A project to help emergency dispatchers, firefighters and police communicate is now in full swing.
It takes a skillful crew to prepare for what's being installed atop the Berks County Courthouse in downtown Reading this weekend.
As part of the county's 911 radio project, new radio towers are being installed to meet federal regulations.
Approximately $60 million has been invested to make the much needed improvements, said Carl Geffken, the county's chief operating officer.
"Part of that is the installation of a new tower on the courthouse here," said Geffken.
The tower being replaced, Geffken said, was installed as a weather tower in the 1930s.
Starting Saturday, Court Street will be closed as a 330-foot crane remove the old tower for preservation at the Mid-Atlantic Air Museum at the Reading Regional Airport, Geffken said.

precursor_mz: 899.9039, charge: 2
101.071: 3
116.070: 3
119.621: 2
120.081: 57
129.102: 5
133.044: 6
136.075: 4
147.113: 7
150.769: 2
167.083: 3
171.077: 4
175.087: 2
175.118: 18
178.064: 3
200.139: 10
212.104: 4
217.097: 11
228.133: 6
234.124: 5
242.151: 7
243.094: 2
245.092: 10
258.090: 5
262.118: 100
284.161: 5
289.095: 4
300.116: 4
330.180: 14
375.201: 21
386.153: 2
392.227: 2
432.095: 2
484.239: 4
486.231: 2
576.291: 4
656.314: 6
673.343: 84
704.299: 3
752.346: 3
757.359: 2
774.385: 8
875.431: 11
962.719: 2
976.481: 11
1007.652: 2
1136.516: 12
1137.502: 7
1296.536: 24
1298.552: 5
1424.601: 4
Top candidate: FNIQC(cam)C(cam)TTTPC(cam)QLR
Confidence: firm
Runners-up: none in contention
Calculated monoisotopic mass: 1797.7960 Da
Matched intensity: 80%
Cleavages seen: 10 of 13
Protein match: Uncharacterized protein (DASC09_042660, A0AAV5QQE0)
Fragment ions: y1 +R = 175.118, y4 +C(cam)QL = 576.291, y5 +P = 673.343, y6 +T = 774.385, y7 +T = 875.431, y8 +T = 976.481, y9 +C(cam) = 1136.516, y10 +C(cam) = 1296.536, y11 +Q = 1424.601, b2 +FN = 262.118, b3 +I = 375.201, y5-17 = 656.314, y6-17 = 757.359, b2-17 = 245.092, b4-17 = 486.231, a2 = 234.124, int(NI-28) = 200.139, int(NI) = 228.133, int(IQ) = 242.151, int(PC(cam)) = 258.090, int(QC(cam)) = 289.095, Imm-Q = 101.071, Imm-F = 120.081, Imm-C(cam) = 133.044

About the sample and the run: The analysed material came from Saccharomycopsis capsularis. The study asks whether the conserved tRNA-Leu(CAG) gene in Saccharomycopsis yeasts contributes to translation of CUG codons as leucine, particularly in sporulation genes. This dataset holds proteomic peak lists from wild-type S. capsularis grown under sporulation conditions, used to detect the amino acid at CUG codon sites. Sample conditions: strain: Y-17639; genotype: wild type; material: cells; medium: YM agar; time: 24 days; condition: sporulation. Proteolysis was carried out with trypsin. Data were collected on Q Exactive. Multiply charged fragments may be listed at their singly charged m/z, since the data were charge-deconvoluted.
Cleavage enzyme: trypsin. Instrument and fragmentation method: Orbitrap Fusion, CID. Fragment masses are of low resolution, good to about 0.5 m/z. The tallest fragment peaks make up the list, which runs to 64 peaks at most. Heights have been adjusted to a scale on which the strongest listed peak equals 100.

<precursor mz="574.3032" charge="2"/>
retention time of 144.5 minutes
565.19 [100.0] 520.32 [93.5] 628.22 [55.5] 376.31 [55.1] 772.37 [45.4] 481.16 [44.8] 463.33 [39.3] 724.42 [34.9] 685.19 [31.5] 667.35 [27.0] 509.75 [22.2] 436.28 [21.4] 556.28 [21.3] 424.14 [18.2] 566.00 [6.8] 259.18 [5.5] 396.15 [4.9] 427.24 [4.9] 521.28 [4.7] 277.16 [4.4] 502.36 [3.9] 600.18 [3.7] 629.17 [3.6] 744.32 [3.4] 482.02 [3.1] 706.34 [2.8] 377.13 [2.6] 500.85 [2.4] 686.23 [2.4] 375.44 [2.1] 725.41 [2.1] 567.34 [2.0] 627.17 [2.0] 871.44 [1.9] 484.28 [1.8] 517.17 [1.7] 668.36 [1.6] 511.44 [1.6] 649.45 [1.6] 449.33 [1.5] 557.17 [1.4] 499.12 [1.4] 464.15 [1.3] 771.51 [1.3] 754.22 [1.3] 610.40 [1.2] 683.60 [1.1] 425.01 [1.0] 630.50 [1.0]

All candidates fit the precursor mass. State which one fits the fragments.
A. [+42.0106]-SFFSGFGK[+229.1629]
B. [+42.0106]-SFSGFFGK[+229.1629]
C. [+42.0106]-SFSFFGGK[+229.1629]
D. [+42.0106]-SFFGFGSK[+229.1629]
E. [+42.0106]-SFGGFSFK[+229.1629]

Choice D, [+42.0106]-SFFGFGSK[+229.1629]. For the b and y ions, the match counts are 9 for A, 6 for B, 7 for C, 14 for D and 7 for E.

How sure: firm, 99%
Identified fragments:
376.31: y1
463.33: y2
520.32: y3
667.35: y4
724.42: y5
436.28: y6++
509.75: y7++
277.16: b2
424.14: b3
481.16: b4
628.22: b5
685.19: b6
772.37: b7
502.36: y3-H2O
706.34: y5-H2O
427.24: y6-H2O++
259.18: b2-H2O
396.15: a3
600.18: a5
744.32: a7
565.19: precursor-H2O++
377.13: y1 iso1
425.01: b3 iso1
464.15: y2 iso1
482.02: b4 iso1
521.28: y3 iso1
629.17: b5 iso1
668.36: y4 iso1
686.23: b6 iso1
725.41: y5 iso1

In its place will be a new super-structure that will support the weight of the new tower above the courthouse.
"The benefit of the new system, it will be a good tie in of all the public safety, both fire and police initially, and then going onto hopefully the public works departments of these various 73 municipalities, so they can all inter-relate and be able to speak with each other, especially during emergencies," said Geffken.
To ensure officials come to the aid of those in need, Geffken said efficient and fast communication is essential.
"You don't know the importance of the system until you need it, when you need emergency services," said Geffken.